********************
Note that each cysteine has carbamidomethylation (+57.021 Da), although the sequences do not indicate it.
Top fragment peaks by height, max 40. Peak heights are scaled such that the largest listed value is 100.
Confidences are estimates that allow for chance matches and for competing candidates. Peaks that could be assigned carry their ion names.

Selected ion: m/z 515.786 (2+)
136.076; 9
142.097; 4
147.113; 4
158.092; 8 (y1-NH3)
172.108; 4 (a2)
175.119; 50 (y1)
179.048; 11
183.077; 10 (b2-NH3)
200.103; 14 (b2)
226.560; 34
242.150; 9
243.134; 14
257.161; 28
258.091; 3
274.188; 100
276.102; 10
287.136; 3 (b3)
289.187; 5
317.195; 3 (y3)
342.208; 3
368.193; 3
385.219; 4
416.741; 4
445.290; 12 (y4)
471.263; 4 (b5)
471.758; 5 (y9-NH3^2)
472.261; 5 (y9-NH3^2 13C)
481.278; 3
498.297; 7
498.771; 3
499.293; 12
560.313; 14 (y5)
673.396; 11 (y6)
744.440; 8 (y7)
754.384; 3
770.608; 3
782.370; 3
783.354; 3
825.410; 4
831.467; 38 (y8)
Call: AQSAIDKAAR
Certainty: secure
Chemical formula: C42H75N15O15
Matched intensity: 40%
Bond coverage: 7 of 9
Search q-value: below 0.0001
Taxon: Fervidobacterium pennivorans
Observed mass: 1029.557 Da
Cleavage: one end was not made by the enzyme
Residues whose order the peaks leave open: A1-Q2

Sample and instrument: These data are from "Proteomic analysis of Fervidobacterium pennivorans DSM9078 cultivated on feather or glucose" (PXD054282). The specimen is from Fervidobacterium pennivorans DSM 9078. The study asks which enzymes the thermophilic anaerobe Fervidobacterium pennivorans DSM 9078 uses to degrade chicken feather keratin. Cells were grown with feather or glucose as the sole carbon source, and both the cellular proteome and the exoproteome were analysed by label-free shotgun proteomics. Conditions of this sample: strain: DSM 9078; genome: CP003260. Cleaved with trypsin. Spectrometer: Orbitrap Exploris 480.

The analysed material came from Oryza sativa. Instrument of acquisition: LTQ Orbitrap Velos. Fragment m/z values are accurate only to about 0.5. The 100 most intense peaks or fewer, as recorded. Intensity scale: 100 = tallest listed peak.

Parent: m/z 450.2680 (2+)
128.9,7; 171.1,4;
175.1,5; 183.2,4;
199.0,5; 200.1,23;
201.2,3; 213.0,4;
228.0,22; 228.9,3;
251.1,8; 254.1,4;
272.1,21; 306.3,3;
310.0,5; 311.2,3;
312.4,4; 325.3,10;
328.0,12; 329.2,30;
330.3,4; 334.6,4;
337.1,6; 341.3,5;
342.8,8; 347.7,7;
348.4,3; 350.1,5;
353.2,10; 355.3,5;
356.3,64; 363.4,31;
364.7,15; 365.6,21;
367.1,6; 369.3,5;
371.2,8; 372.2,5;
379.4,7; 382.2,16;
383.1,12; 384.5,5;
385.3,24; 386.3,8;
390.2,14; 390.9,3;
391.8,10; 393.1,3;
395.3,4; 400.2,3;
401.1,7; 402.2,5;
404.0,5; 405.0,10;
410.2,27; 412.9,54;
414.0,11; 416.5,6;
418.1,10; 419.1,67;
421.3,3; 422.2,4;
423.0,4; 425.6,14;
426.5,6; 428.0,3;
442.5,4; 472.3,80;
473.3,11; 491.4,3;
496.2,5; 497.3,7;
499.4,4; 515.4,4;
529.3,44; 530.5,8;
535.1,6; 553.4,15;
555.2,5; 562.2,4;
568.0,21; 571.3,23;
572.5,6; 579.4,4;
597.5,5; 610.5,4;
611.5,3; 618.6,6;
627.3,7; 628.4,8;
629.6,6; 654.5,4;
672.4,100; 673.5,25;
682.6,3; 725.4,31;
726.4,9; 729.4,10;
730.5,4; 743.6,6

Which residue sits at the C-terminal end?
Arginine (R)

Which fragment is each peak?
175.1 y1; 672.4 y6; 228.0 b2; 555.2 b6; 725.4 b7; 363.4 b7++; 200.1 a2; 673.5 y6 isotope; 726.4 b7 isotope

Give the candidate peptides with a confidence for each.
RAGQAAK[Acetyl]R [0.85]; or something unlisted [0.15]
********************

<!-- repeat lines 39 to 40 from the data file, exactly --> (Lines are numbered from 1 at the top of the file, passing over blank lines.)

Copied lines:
754.384; 3
770.608; 3